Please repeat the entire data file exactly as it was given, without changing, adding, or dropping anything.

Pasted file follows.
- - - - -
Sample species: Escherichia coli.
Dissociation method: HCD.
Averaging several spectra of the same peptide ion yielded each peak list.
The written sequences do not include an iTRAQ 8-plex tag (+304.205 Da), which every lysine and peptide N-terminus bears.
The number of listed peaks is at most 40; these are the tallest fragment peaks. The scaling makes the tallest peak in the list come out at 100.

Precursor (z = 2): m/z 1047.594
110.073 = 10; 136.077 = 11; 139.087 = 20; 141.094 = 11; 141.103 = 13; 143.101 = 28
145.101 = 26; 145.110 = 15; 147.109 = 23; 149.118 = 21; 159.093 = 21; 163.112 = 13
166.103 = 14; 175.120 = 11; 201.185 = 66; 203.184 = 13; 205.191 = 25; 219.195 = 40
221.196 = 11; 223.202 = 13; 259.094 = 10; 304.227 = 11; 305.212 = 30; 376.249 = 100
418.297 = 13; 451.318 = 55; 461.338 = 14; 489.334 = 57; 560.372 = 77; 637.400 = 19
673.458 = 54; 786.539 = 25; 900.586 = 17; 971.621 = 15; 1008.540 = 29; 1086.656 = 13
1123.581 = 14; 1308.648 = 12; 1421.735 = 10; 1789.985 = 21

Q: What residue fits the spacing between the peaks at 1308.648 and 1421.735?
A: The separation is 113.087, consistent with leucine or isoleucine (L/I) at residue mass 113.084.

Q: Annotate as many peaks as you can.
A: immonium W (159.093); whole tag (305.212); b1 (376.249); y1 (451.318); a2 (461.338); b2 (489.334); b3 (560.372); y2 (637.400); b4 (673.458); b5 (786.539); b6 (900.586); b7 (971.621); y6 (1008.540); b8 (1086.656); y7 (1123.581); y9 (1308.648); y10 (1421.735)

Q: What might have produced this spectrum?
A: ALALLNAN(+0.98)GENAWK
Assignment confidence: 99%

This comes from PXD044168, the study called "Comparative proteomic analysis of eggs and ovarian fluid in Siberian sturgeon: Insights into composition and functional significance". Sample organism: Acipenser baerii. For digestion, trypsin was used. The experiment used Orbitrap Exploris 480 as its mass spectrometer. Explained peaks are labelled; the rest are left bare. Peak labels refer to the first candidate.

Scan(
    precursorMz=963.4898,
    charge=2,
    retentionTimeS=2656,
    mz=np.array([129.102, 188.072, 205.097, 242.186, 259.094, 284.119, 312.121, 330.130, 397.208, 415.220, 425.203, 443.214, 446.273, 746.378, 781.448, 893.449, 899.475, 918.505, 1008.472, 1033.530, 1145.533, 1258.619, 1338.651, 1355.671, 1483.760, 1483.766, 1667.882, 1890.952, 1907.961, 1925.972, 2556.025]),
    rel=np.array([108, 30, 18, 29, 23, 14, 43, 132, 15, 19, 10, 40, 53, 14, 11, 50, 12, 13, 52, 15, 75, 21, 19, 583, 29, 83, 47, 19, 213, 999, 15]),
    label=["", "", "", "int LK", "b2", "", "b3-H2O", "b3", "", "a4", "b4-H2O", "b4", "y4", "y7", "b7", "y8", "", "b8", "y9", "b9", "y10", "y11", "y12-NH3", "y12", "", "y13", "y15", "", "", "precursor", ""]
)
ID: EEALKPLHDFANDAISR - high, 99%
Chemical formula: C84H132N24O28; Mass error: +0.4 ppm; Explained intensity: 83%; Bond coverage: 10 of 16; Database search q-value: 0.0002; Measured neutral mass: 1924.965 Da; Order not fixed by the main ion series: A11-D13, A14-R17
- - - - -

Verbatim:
Sample species: Escherichia coli.
Dissociation method: HCD.
Averaging several spectra of the same peptide ion yielded each peak list.
The written sequences do not include an iTRAQ 8-plex tag (+304.205 Da), which every lysine and peptide N-terminus bears.
The number of listed peaks is at most 40; these are the tallest fragment peaks. The scaling makes the tallest peak in the list come out at 100.

Precursor (z = 2): m/z 1047.594
110.073 = 10; 136.077 = 11; 139.087 = 20; 141.094 = 11; 141.103 = 13; 143.101 = 28
145.101 = 26; 145.110 = 15; 147.109 = 23; 149.118 = 21; 159.093 = 21; 163.112 = 13
166.103 = 14; 175.120 = 11; 201.185 = 66; 203.184 = 13; 205.191 = 25; 219.195 = 40
221.196 = 11; 223.202 = 13; 259.094 = 10; 304.227 = 11; 305.212 = 30; 376.249 = 100
418.297 = 13; 451.318 = 55; 461.338 = 14; 489.334 = 57; 560.372 = 77; 637.400 = 19
673.458 = 54; 786.539 = 25; 900.586 = 17; 971.621 = 15; 1008.540 = 29; 1086.656 = 13
1123.581 = 14; 1308.648 = 12; 1421.735 = 10; 1789.985 = 21

Q: What residue fits the spacing between the peaks at 1308.648 and 1421.735?
A: The separation is 113.087, consistent with leucine or isoleucine (L/I) at residue mass 113.084.

Q: Annotate as many peaks as you can.
A: immonium W (159.093); whole tag (305.212); b1 (376.249); y1 (451.318); a2 (461.338); b2 (489.334); b3 (560.372); y2 (637.400); b4 (673.458); b5 (786.539); b6 (900.586); b7 (971.621); y6 (1008.540); b8 (1086.656); y7 (1123.581); y9 (1308.648); y10 (1421.735)

Q: What might have produced this spectrum?
A: ALALLNAN(+0.98)GENAWK
Assignment confidence: 99%

This comes from PXD044168, the study called "Comparative proteomic analysis of eggs and ovarian fluid in Siberian sturgeon: Insights into composition and functional significance". Sample organism: Acipenser baerii. For digestion, trypsin was used. The experiment used Orbitrap Exploris 480 as its mass spectrometer. Explained peaks are labelled; the rest are left bare. Peak labels refer to the first candidate.

Scan(
    precursorMz=963.4898,
    charge=2,
    retentionTimeS=2656,
    mz=np.array([129.102, 188.072, 205.097, 242.186, 259.094, 284.119, 312.121, 330.130, 397.208, 415.220, 425.203, 443.214, 446.273, 746.378, 781.448, 893.449, 899.475, 918.505, 1008.472, 1033.530, 1145.533, 1258.619, 1338.651, 1355.671, 1483.760, 1483.766, 1667.882, 1890.952, 1907.961, 1925.972, 2556.025]),
    rel=np.array([108, 30, 18, 29, 23, 14, 43, 132, 15, 19, 10, 40, 53, 14, 11, 50, 12, 13, 52, 15, 75, 21, 19, 583, 29, 83, 47, 19, 213, 999, 15]),
    label=["", "", "", "int LK", "b2", "", "b3-H2O", "b3", "", "a4", "b4-H2O", "b4", "y4", "y7", "b7", "y8", "", "b8", "y9", "b9", "y10", "y11", "y12-NH3", "y12", "", "y13", "y15", "", "", "precursor", ""]
)
ID: EEALKPLHDFANDAISR - high, 99%
Chemical formula: C84H132N24O28; Mass error: +0.4 ppm; Explained intensity: 83%; Bond coverage: 10 of 16; Database search q-value: 0.0002; Measured neutral mass: 1924.965 Da; Order not fixed by the main ion series: A11-D13, A14-R17